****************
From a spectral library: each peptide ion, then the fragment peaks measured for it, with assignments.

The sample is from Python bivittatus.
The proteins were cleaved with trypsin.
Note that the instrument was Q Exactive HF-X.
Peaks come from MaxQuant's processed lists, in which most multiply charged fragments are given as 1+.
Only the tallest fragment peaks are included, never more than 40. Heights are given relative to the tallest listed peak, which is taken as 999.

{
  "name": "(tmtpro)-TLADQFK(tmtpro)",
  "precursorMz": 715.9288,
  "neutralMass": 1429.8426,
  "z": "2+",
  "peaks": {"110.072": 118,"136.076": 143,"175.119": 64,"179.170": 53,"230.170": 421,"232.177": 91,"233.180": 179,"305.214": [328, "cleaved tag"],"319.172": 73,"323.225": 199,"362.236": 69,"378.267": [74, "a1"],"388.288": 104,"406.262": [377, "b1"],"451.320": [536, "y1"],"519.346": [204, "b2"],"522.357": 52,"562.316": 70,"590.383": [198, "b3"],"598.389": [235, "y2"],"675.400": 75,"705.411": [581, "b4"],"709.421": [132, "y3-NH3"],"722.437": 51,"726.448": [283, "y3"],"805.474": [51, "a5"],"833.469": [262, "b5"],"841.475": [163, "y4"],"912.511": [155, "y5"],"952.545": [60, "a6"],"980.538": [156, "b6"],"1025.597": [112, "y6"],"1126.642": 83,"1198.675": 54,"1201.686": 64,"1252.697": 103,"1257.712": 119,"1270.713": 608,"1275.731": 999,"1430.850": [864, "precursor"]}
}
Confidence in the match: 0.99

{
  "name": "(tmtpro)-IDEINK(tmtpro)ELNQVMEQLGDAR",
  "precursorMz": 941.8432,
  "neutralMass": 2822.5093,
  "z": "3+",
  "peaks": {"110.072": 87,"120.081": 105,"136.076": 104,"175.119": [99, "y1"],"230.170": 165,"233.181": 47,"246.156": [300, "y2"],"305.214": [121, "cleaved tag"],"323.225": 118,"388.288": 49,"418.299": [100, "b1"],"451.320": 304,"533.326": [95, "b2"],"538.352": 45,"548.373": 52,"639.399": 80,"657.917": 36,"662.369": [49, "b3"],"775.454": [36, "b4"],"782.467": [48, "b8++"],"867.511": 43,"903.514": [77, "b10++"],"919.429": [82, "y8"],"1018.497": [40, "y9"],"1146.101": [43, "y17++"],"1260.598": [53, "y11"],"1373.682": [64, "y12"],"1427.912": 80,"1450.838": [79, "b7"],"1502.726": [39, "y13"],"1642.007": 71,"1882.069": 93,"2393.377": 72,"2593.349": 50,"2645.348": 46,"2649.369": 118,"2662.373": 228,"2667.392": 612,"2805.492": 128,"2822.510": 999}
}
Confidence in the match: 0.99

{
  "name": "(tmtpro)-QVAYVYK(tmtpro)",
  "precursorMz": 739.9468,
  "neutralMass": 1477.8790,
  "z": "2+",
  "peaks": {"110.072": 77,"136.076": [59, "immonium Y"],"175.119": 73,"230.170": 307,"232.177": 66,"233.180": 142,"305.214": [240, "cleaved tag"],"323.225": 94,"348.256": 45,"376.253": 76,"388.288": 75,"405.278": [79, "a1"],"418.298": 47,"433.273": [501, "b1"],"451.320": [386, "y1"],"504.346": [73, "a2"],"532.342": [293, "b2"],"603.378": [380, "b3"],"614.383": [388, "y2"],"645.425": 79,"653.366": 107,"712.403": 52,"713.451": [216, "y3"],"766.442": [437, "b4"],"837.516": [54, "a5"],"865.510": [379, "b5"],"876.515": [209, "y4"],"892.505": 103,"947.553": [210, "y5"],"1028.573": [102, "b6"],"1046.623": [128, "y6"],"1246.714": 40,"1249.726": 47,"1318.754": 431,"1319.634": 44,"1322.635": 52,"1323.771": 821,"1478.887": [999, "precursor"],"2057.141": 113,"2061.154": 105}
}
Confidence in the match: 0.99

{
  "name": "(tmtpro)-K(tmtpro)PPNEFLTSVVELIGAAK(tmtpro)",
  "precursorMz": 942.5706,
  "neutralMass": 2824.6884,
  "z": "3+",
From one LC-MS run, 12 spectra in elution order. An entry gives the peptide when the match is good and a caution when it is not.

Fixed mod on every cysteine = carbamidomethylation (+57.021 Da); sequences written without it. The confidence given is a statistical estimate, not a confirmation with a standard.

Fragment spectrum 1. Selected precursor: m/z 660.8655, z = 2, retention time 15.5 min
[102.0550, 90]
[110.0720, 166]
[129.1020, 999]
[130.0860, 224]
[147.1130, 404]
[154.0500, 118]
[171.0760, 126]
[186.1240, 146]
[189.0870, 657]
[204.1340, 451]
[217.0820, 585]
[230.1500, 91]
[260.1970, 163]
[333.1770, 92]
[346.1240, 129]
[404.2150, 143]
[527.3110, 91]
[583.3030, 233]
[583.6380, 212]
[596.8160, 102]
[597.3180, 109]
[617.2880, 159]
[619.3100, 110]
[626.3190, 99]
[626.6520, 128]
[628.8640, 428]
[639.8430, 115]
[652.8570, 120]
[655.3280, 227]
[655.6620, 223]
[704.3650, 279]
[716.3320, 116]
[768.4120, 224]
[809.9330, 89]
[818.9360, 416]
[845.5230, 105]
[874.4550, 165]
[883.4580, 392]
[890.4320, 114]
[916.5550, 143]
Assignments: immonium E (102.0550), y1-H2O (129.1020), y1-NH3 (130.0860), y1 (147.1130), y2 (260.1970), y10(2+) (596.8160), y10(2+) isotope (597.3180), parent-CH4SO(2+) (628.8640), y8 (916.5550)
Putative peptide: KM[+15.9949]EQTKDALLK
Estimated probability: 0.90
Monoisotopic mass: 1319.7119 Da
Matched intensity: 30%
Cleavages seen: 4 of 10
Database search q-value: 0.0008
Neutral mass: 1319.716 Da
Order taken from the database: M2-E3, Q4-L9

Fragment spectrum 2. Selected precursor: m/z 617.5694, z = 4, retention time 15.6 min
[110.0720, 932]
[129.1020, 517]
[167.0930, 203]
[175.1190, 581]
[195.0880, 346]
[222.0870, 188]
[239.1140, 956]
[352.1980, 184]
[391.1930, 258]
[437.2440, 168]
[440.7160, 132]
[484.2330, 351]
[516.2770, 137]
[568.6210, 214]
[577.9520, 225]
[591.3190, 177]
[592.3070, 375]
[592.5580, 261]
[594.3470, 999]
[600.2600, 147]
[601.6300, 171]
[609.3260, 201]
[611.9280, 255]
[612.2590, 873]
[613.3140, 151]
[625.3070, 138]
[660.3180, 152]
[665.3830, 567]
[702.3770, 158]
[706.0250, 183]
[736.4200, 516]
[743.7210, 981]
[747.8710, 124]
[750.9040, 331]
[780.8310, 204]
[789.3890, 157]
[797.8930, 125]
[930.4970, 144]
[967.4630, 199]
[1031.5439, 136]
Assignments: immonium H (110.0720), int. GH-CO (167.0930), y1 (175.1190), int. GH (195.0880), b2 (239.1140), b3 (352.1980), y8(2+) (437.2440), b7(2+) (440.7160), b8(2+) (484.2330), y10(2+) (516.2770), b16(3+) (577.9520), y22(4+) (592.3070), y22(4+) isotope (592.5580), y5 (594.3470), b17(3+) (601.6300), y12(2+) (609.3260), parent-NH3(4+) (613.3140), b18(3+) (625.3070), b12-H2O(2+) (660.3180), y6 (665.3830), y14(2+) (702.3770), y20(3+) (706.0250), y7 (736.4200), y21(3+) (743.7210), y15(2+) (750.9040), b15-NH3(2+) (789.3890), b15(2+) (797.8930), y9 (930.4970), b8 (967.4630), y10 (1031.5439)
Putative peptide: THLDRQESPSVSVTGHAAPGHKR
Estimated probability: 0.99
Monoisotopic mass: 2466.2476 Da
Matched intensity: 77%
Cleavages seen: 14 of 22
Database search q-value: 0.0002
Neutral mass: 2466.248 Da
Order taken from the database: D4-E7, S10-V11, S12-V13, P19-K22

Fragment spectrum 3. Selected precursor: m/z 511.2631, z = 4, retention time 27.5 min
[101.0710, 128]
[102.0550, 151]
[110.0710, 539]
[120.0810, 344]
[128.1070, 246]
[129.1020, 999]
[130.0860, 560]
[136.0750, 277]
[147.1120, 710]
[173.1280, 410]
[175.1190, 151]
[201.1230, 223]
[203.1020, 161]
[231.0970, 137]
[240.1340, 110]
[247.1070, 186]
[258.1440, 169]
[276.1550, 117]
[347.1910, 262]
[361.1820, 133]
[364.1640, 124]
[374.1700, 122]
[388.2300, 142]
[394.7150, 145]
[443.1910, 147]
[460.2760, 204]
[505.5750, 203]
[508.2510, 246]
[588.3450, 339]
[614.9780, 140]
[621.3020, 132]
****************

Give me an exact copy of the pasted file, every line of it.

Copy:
From a spectral library: each peptide ion, then the fragment peaks measured for it, with assignments.

The sample is from Python bivittatus.
The proteins were cleaved with trypsin.
Note that the instrument was Q Exactive HF-X.
Peaks come from MaxQuant's processed lists, in which most multiply charged fragments are given as 1+.
Only the tallest fragment peaks are included, never more than 40. Heights are given relative to the tallest listed peak, which is taken as 999.

{
  "name": "(tmtpro)-TLADQFK(tmtpro)",
  "precursorMz": 715.9288,
  "neutralMass": 1429.8426,
  "z": "2+",
  "peaks": {"110.072": 118,"136.076": 143,"175.119": 64,"179.170": 53,"230.170": 421,"232.177": 91,"233.180": 179,"305.214": [328, "cleaved tag"],"319.172": 73,"323.225": 199,"362.236": 69,"378.267": [74, "a1"],"388.288": 104,"406.262": [377, "b1"],"451.320": [536, "y1"],"519.346": [204, "b2"],"522.357": 52,"562.316": 70,"590.383": [198, "b3"],"598.389": [235, "y2"],"675.400": 75,"705.411": [581, "b4"],"709.421": [132, "y3-NH3"],"722.437": 51,"726.448": [283, "y3"],"805.474": [51, "a5"],"833.469": [262, "b5"],"841.475": [163, "y4"],"912.511": [155, "y5"],"952.545": [60, "a6"],"980.538": [156, "b6"],"1025.597": [112, "y6"],"1126.642": 83,"1198.675": 54,"1201.686": 64,"1252.697": 103,"1257.712": 119,"1270.713": 608,"1275.731": 999,"1430.850": [864, "precursor"]}
}
Confidence in the match: 0.99

{
  "name": "(tmtpro)-IDEINK(tmtpro)ELNQVMEQLGDAR",
  "precursorMz": 941.8432,
  "neutralMass": 2822.5093,
  "z": "3+",
  "peaks": {"110.072": 87,"120.081": 105,"136.076": 104,"175.119": [99, "y1"],"230.170": 165,"233.181": 47,"246.156": [300, "y2"],"305.214": [121, "cleaved tag"],"323.225": 118,"388.288": 49,"418.299": [100, "b1"],"451.320": 304,"533.326": [95, "b2"],"538.352": 45,"548.373": 52,"639.399": 80,"657.917": 36,"662.369": [49, "b3"],"775.454": [36, "b4"],"782.467": [48, "b8++"],"867.511": 43,"903.514": [77, "b10++"],"919.429": [82, "y8"],"1018.497": [40, "y9"],"1146.101": [43, "y17++"],"1260.598": [53, "y11"],"1373.682": [64, "y12"],"1427.912": 80,"1450.838": [79, "b7"],"1502.726": [39, "y13"],"1642.007": 71,"1882.069": 93,"2393.377": 72,"2593.349": 50,"2645.348": 46,"2649.369": 118,"2662.373": 228,"2667.392": 612,"2805.492": 128,"2822.510": 999}
}
Confidence in the match: 0.99

{
  "name": "(tmtpro)-QVAYVYK(tmtpro)",
  "precursorMz": 739.9468,
  "neutralMass": 1477.8790,
  "z": "2+",
  "peaks": {"110.072": 77,"136.076": [59, "immonium Y"],"175.119": 73,"230.170": 307,"232.177": 66,"233.180": 142,"305.214": [240, "cleaved tag"],"323.225": 94,"348.256": 45,"376.253": 76,"388.288": 75,"405.278": [79, "a1"],"418.298": 47,"433.273": [501, "b1"],"451.320": [386, "y1"],"504.346": [73, "a2"],"532.342": [293, "b2"],"603.378": [380, "b3"],"614.383": [388, "y2"],"645.425": 79,"653.366": 107,"712.403": 52,"713.451": [216, "y3"],"766.442": [437, "b4"],"837.516": [54, "a5"],"865.510": [379, "b5"],"876.515": [209, "y4"],"892.505": 103,"947.553": [210, "y5"],"1028.573": [102, "b6"],"1046.623": [128, "y6"],"1246.714": 40,"1249.726": 47,"1318.754": 431,"1319.634": 44,"1322.635": 52,"1323.771": 821,"1478.887": [999, "precursor"],"2057.141": 113,"2061.154": 105}
}
Confidence in the match: 0.99

{
  "name": "(tmtpro)-K(tmtpro)PPNEFLTSVVELIGAAK(tmtpro)",
  "precursorMz": 942.5706,
  "neutralMass": 2824.6884,
  "z": "3+",
From one LC-MS run, 12 spectra in elution order. An entry gives the peptide when the match is good and a caution when it is not.

Fixed mod on every cysteine = carbamidomethylation (+57.021 Da); sequences written without it. The confidence given is a statistical estimate, not a confirmation with a standard.

Fragment spectrum 1. Selected precursor: m/z 660.8655, z = 2, retention time 15.5 min
[102.0550, 90]
[110.0720, 166]
[129.1020, 999]
[130.0860, 224]
[147.1130, 404]
[154.0500, 118]
[171.0760, 126]
[186.1240, 146]
[189.0870, 657]
[204.1340, 451]
[217.0820, 585]
[230.1500, 91]
[260.1970, 163]
[333.1770, 92]
[346.1240, 129]
[404.2150, 143]
[527.3110, 91]
[583.3030, 233]
[583.6380, 212]
[596.8160, 102]
[597.3180, 109]
[617.2880, 159]
[619.3100, 110]
[626.3190, 99]
[626.6520, 128]
[628.8640, 428]
[639.8430, 115]
[652.8570, 120]
[655.3280, 227]
[655.6620, 223]
[704.3650, 279]
[716.3320, 116]
[768.4120, 224]
[809.9330, 89]
[818.9360, 416]
[845.5230, 105]
[874.4550, 165]
[883.4580, 392]
[890.4320, 114]
[916.5550, 143]
Assignments: immonium E (102.0550), y1-H2O (129.1020), y1-NH3 (130.0860), y1 (147.1130), y2 (260.1970), y10(2+) (596.8160), y10(2+) isotope (597.3180), parent-CH4SO(2+) (628.8640), y8 (916.5550)
Putative peptide: KM[+15.9949]EQTKDALLK
Estimated probability: 0.90
Monoisotopic mass: 1319.7119 Da
Matched intensity: 30%
Cleavages seen: 4 of 10
Database search q-value: 0.0008
Neutral mass: 1319.716 Da
Order taken from the database: M2-E3, Q4-L9

Fragment spectrum 2. Selected precursor: m/z 617.5694, z = 4, retention time 15.6 min
[110.0720, 932]
[129.1020, 517]
[167.0930, 203]
[175.1190, 581]
[195.0880, 346]
[222.0870, 188]
[239.1140, 956]
[352.1980, 184]
[391.1930, 258]
[437.2440, 168]
[440.7160, 132]
[484.2330, 351]
[516.2770, 137]
[568.6210, 214]
[577.9520, 225]
[591.3190, 177]
[592.3070, 375]
[592.5580, 261]
[594.3470, 999]
[600.2600, 147]
[601.6300, 171]
[609.3260, 201]
[611.9280, 255]
[612.2590, 873]
[613.3140, 151]
[625.3070, 138]
[660.3180, 152]
[665.3830, 567]
[702.3770, 158]
[706.0250, 183]
[736.4200, 516]
[743.7210, 981]
[747.8710, 124]
[750.9040, 331]
[780.8310, 204]
[789.3890, 157]
[797.8930, 125]
[930.4970, 144]
[967.4630, 199]
[1031.5439, 136]
Assignments: immonium H (110.0720), int. GH-CO (167.0930), y1 (175.1190), int. GH (195.0880), b2 (239.1140), b3 (352.1980), y8(2+) (437.2440), b7(2+) (440.7160), b8(2+) (484.2330), y10(2+) (516.2770), b16(3+) (577.9520), y22(4+) (592.3070), y22(4+) isotope (592.5580), y5 (594.3470), b17(3+) (601.6300), y12(2+) (609.3260), parent-NH3(4+) (613.3140), b18(3+) (625.3070), b12-H2O(2+) (660.3180), y6 (665.3830), y14(2+) (702.3770), y20(3+) (706.0250), y7 (736.4200), y21(3+) (743.7210), y15(2+) (750.9040), b15-NH3(2+) (789.3890), b15(2+) (797.8930), y9 (930.4970), b8 (967.4630), y10 (1031.5439)
Putative peptide: THLDRQESPSVSVTGHAAPGHKR
Estimated probability: 0.99
Monoisotopic mass: 2466.2476 Da
Matched intensity: 77%
Cleavages seen: 14 of 22
Database search q-value: 0.0002
Neutral mass: 2466.248 Da
Order taken from the database: D4-E7, S10-V11, S12-V13, P19-K22

Fragment spectrum 3. Selected precursor: m/z 511.2631, z = 4, retention time 27.5 min
[101.0710, 128]
[102.0550, 151]
[110.0710, 539]
[120.0810, 344]
[128.1070, 246]
[129.1020, 999]
[130.0860, 560]
[136.0750, 277]
[147.1120, 710]
[173.1280, 410]
[175.1190, 151]
[201.1230, 223]
[203.1020, 161]
[231.0970, 137]
[240.1340, 110]
[247.1070, 186]
[258.1440, 169]
[276.1550, 117]
[347.1910, 262]
[361.1820, 133]
[364.1640, 124]
[374.1700, 122]
[388.2300, 142]
[394.7150, 145]
[443.1910, 147]
[460.2760, 204]
[505.5750, 203]
[508.2510, 246]
[588.3450, 339]
[614.9780, 140]
[621.3020, 132]